Laurier research centre leads new international partnership to address equity and accessibility within climate action planning
"We rely on our pharmacists for our flu shots, prescriptions, and important health advice for ourselves and our families. It makes sense to engage them as key partners in delivering more COVID-19 testing," said Premier Ford. "I have to thank Shoppers Drug Mart, Rexall, and the independent pharmacies who have stepped up in a big way to help expand testing to more people in the province. With everyone pitching in, we are well on our way to reaching our goal of 50,000 tests a day and stopping the spread of COVID-19."
Yesterday's Speech from the Throne underscored the importance of Canada’s small businesses, offering a plan to secure our country’s economic future and prioritizing the health and safety of our citizens. The impact of the COVID-19 pandemic has had devastating effects on communities across Canada and has threatened the future of our innovation ecosystem, with additional pressures felt by entrepreneurs from historically underrepresented groups such as women entrepreneurs, Black entrepreneurs and those located in non-urban centres. NACO applauded the government’s efforts to advance diversity and inclusion and to provide support for all entrepreneurs. However, further action is required to ensure that Canada’s innovation ecosystem does not lose momentum. “We are encouraged by today’s speech, particularly the expressions of support for small businesses, entrepreneurs and the additional emphasis on the clean energy sector” said Claudio Rojas (photo), CEO of National Angel Capital Organization (NACO). “Angel investors are well-positioned to help Canada build back better by facilitating early-stage entrepreneurship and supporting emerging innovations that will create local jobs and support the health and safety of Canadians from coast to coast to coast.”
The B.C. Centre for Disease Control threw logic out the window with its “ COVID-19 and Sex ” advice. The document reveals contradiction, ignorance and hypocrisy. “If you’re feeling fine and have no symptoms of COVID-19, you can still have sex. If you’re feeling sick, skip sex,” it says. Thanks. “Not tonight, I have a headache,” is something people never would have thought of. And what about the idea that even if someone feels okay, they might still be infected? “Sex can be very important for mental, social and physical well-being; it is a part of everyday life,” the centre says. “People can, will and should continue to have sex during the COVID-19 pandemic. Messages that discourage or shame people from sexual contact can be harmful and may discourage people from seeking essential sexual health services.”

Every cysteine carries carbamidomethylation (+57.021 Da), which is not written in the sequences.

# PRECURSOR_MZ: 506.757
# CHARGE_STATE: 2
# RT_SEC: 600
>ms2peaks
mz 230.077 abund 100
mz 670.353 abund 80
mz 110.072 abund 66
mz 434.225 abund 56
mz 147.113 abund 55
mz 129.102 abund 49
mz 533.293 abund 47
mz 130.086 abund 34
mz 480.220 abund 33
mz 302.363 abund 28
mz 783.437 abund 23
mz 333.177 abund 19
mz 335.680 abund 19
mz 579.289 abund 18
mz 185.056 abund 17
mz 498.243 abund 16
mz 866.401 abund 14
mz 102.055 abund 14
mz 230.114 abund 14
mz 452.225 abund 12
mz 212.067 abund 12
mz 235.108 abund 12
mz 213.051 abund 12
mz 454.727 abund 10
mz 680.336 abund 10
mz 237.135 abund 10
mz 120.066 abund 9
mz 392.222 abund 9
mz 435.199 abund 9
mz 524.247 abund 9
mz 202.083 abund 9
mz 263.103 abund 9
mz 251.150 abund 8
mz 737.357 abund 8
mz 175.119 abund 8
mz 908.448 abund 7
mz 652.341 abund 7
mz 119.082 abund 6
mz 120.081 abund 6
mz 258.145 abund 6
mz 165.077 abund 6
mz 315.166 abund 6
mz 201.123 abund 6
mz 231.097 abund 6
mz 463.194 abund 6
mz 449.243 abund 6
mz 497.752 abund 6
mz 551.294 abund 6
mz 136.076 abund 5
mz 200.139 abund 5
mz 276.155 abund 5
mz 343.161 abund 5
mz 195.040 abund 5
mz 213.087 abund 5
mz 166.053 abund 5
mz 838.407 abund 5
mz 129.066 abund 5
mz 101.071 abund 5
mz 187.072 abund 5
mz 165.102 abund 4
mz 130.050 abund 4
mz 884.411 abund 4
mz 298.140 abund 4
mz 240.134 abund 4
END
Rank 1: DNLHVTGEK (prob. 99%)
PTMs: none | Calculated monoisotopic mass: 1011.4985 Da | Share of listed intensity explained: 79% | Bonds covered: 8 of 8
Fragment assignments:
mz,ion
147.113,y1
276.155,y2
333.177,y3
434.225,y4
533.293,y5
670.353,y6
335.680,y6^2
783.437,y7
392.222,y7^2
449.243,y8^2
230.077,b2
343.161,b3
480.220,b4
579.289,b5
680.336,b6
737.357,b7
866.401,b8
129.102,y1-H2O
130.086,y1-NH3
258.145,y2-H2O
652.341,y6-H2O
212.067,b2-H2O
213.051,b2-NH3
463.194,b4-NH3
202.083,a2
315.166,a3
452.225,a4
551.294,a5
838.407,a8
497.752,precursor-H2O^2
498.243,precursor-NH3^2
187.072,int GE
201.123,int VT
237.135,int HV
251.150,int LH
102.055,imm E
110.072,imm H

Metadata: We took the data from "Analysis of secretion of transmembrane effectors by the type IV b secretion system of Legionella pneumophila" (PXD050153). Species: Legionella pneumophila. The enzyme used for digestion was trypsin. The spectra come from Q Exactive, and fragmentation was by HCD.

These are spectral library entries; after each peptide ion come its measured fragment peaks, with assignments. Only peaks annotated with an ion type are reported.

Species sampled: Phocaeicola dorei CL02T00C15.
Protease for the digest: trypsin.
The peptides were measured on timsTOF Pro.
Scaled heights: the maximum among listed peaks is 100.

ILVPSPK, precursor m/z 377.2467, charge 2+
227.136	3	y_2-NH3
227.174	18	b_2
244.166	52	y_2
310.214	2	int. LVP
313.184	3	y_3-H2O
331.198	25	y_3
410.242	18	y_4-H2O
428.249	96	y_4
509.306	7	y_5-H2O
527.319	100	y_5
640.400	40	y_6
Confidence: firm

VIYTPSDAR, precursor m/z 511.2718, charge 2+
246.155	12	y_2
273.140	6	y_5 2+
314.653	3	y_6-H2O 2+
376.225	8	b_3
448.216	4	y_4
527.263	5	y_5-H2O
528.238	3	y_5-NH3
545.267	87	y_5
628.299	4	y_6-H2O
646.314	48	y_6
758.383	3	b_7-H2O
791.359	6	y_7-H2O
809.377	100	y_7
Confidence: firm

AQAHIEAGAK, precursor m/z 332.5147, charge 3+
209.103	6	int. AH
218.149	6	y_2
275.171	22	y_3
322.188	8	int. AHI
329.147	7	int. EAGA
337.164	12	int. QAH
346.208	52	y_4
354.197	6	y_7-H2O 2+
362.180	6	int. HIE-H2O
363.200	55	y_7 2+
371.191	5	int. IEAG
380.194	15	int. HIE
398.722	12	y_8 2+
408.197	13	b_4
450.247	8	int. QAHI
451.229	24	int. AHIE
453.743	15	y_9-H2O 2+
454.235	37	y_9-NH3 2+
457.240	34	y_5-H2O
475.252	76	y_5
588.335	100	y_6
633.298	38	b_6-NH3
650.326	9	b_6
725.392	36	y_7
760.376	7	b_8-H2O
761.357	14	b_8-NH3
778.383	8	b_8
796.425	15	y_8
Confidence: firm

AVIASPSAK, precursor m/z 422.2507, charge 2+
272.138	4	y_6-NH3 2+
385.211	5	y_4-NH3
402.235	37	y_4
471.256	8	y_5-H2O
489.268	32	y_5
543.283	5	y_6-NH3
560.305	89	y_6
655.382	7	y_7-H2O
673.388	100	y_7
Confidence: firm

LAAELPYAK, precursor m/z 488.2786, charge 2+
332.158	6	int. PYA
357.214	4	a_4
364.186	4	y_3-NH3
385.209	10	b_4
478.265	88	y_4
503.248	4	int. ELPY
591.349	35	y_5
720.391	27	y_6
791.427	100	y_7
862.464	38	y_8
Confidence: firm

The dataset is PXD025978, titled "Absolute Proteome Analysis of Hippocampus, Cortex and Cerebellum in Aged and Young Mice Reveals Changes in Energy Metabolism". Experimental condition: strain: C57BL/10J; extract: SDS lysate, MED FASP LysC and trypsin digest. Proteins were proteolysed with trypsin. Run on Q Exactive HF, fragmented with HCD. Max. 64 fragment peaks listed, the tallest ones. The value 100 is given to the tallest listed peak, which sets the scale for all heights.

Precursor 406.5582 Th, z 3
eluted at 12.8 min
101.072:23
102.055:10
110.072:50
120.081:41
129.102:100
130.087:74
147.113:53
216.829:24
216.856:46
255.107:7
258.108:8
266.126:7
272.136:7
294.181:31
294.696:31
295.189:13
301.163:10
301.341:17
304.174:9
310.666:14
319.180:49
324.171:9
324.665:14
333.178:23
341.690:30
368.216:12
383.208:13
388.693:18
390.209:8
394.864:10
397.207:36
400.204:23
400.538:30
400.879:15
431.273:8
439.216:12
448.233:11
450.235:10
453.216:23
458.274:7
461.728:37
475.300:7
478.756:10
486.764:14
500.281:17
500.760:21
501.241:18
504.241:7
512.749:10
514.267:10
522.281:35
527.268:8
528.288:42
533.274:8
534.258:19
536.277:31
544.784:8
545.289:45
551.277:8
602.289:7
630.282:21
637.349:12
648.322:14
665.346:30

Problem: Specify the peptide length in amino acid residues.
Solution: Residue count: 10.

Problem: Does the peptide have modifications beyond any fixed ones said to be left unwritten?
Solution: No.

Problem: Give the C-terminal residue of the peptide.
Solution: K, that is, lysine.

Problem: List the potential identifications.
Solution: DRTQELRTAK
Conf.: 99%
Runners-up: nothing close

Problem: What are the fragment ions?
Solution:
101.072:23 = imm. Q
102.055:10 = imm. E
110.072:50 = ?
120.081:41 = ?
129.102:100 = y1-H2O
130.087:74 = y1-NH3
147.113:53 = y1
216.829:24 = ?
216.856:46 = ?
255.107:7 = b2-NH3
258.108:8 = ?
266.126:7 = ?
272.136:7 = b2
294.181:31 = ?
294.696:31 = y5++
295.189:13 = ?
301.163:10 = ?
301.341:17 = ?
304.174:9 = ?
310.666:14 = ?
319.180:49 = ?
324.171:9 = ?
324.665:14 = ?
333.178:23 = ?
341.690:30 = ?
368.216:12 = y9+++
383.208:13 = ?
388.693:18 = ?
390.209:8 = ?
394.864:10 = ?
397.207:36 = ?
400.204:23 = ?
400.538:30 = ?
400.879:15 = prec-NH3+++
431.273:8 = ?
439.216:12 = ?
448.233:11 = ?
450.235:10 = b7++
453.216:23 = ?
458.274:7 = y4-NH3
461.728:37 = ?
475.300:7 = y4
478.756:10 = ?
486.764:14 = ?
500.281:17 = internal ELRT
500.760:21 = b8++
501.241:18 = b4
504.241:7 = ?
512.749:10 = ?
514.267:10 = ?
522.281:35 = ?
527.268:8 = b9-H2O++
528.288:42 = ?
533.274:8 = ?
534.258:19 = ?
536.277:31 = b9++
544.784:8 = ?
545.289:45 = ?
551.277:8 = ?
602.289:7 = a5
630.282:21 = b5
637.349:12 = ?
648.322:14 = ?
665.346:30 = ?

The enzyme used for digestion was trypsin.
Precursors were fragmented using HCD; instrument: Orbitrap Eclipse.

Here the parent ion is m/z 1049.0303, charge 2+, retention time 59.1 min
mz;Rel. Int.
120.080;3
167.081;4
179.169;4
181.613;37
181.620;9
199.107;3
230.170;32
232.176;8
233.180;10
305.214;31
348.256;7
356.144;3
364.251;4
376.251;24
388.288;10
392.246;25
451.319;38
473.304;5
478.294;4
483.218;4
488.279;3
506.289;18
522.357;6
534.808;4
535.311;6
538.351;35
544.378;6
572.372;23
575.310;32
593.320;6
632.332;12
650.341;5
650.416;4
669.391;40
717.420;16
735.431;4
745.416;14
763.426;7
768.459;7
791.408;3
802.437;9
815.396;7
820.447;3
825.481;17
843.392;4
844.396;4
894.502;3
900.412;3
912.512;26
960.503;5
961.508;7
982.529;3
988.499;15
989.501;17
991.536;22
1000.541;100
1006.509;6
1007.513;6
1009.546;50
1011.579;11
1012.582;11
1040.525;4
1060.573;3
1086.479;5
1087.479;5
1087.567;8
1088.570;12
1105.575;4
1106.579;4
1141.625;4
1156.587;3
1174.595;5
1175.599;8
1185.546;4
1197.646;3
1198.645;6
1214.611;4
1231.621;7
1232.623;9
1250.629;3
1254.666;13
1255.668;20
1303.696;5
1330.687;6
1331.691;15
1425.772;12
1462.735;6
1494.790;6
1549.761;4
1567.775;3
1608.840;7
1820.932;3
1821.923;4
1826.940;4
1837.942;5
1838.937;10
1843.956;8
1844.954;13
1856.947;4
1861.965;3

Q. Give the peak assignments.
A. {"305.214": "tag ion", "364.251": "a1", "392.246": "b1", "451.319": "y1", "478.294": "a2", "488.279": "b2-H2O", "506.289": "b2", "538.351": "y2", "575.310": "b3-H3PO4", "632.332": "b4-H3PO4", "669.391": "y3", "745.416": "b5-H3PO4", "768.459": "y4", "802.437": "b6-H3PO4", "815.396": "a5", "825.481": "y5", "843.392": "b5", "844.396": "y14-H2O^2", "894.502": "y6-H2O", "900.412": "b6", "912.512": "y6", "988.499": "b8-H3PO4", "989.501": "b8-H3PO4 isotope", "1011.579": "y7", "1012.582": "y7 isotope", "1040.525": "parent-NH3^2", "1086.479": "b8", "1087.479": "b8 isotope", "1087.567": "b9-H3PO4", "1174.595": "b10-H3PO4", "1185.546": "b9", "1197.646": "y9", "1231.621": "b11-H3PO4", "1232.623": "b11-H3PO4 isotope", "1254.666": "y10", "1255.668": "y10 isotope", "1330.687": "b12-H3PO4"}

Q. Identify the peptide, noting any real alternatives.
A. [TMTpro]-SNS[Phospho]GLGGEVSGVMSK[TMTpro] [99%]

Regional Council approved extending the Face Covering By-law and Code of Use By-law until May 31st, 2021, unless repealed before or extended by Council. Council also approved amending the Face Covering By-law to require a face covering in taxis and ride shares, as well as common areas of apartments and condominiums. The extension was approved as COVID-19 cases rise, and it enables residents of Waterloo Region to continue protecting each other while keeping the community running.
The Residential and Civil Construction Alliance of Ontario (RCCAO) is pleased that today’s Throne Speech laid out four foundations to get Canada back on track. “The metaphor used in the speech is particularly appealing to us as that is literally what our industry does every day,” says RCCAO executive director Andy Manahan (right). “The construction sector is a main driver of the economy and will lay the foundation for a robust economic recovery.” RCCAO views it as a positive step that infrastructure and housing were highlighted in the speech. The government indicated it will make substantial investments in housing for Canadians and enhance the first-time homebuyer program. The government also intends to invest in all types of infrastructure, including public transit, energy-efficient retrofits, and affordable housing.
A new national poll of 4,038 Canadians conducted across Canada by Ipsos on behalf of the Canadian Association of Petroleum Producers (CAPP) finds strong agreement that Canada’s oil and natural gas industry must be part of the economic recovery from the COVID-19 crisis. Canadians see the country’s economic recovery as the top issue (44%) the federal government should focus on in the upcoming Speech from the Throne, which kicks off a new session of Parliament later in September. Economic recovery was followed by health care – including COVID-19 (36%), and ensuring we can produce what we need in Canada (29%). Deficit reduction was ranked as the fourth top priority for Canadians (20%), and a reduction in personal taxes rounded out the “top five” at 17%. Of the top five priorities for Canadians all were related to economic issues except health care. Canadians were given a list of possible Speech from the Throne priorities and were asked to pick their top three. As a result, totals exceed 100%.
The COVID-19 crisis has left Ottawa’s finances vulnerable to significant downside risks, meaning little room for initiatives without tax increases across the board, says a new report from a C.D. Howe Institute Working Group. The Institute’s Fiscal and Tax Working Group, co-chaired by John Manley, former federal minister of finance; and Janice MacKinnon, former minister of finance of Saskatchewan, debated the question of whether the federal government’s fiscal trajectory is sustainable, given already announced plans. The discussion took place at the group’s second meeting on Thursday, September 17, 2020.